For a long time, I have been using store bought baking soda (with sodium bicarbonate as the sole ingredient listed) as the sodium bicarbonate in my (qualitative) home experiments, but recently I noticed that a 100mL solution with 3.6g baking soda developed light-yellow precipitates after air exposure for two days. I was pretty sure the baking soda had all dissolved initially.
Also, I started to worry about this because of the weird smell associated with baking soda when heated.
Anyways, what are the main impurities in baking soda? I especially want to know about the source of the yellow precipitate and smell, but a full list or some articles on this topic would be most appreciated.

Searching in search engines and online databases using terms like "baking soda smell" gives results about using baking soda as a deodorant; "impurity in baking soda" does not yield an answer; "baking soda composition" only shows sodium bicarbonate. The vendors I asked persisted that their product contained nothing but sodium bicarbonate, "100% pure with no other substance." (It's unlikely that they admit the presence of impurities, as they think I would refuse to buy "impure" baking soda!)

  • 2
    $\begingroup$ Why not to ask the vendor? The third parties cannot know what minor impurities, possibly intentional additives for baking context, are present or added. // The SE site expects you search, read and think about the topic. Then, if you still need to ask, provide the explicit summary of partial answers/ideas/thoughts you have got. That prevents us to tell you what you already know or what you can easily find yourself. Effort not shown may be considered as effort not done and the question may get closed. How do I ask a good question?. $\endgroup$
    – Poutnik
    Jan 28, 2022 at 9:37
  • $\begingroup$ Thanks for commenting. I have asked a few vendors just now, and will edit the question and show my personal search results. $\endgroup$
    – anemia0
    Jan 28, 2022 at 12:49
  • $\begingroup$ Do you have older, well behaving lot ( or from different vendor) of baking soda to compare, to eliminate possibility it is because of the used water? $\endgroup$
    – Poutnik
    Jan 28, 2022 at 13:13
  • $\begingroup$ What was the smell like ? Rather organic or inorganic ? Weird is rather vaque. $\endgroup$
    – Poutnik
    Jan 28, 2022 at 14:56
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    $\begingroup$ What was the source of water and how did you store the solution? $\endgroup$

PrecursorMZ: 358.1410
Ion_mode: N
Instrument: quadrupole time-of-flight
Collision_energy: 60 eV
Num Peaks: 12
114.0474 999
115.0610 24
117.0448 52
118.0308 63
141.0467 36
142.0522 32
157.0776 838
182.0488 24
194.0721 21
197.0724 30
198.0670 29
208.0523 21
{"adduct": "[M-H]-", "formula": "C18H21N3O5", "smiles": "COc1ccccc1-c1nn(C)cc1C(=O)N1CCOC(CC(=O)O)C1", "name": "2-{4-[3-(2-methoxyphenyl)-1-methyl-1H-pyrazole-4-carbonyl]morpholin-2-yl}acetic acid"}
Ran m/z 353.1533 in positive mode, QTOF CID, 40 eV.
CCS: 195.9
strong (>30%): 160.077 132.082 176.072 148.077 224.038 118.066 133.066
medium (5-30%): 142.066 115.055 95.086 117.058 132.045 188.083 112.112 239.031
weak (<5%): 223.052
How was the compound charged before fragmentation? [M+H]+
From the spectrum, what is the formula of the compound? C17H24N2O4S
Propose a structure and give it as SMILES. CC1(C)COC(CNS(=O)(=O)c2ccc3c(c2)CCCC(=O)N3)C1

– Buck Thorn
    Jan 28, 2022 at 15:50

1 Answer 1


The appearance of light brown precipitates over time in tap water is a sign of (dissolved) iron impurities in a solution. Iron can come anywhere, iron pipes, water, baking soda itself.

For example, the now famous Hamaliyan pink salt, which comes from Khewra mines from Pakistan rather is slightly pink. If you dissolve the salt in water and let water sit for a few minutes, you will see rust colored soilds sitting at bottom. That is iron oxides.

Simply change the baking soda brand, and if you still see yellow ppt in water aftter letting it sit for days. Make a conc. solution to accelerate precipitation.

Heating food-grade baking soda should not generate any smell. The so-called weird smell must be coming from heating the metallic vessel and volatilization of adsorbed organic stuff. Most likely the vessel was a kitchen item (?).

If your baking soda was sitting for a long time in a fridge or outside, it does tend to adsorb smells.

  • $\begingroup$ That's a great point. Ferric ions do precipitate under alkaline conditions, and the smell could the baking soda releasing previously adsorbed chemicals in the air. I was using a beaker for the heating though, so I felt the smell should still be from the baking soda. But after all, has nobody done a composition test for common baking soda? $\endgroup$
    – anemia0
    Jan 29, 2022 at 7:45
  • $\begingroup$ Just a sanity check: You are not using baking powder, right? Food grade baking soda from a reliable company should be pure. $\endgroup$
    – AChem
    Jan 29, 2022 at 8:18
  • $\begingroup$ No. I'm sure it was baking soda; it has "sodium bicarbonate" as the sole ingredient. $\endgroup$
    – anemia0
    Jan 29, 2022 at 8:43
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    $\begingroup$ @anemia0 with respect to "nobody has done a composition test for common baking soda" there is no such thing as "common baking soda" of fixed composition. The impurities will vary depending on the method and facility (and even batch) of preparation. For each grade (ie food, industrial, etc), there are limits for specified impurities, and every batch will have an associated certificate of analysis (such as this one here: ishtarcompany.com/wp-content/uploads/2018/12/…), but those generally aren't available to household consumers $\endgroup$
    – Andrew
    Jan 29, 2022 at 14:07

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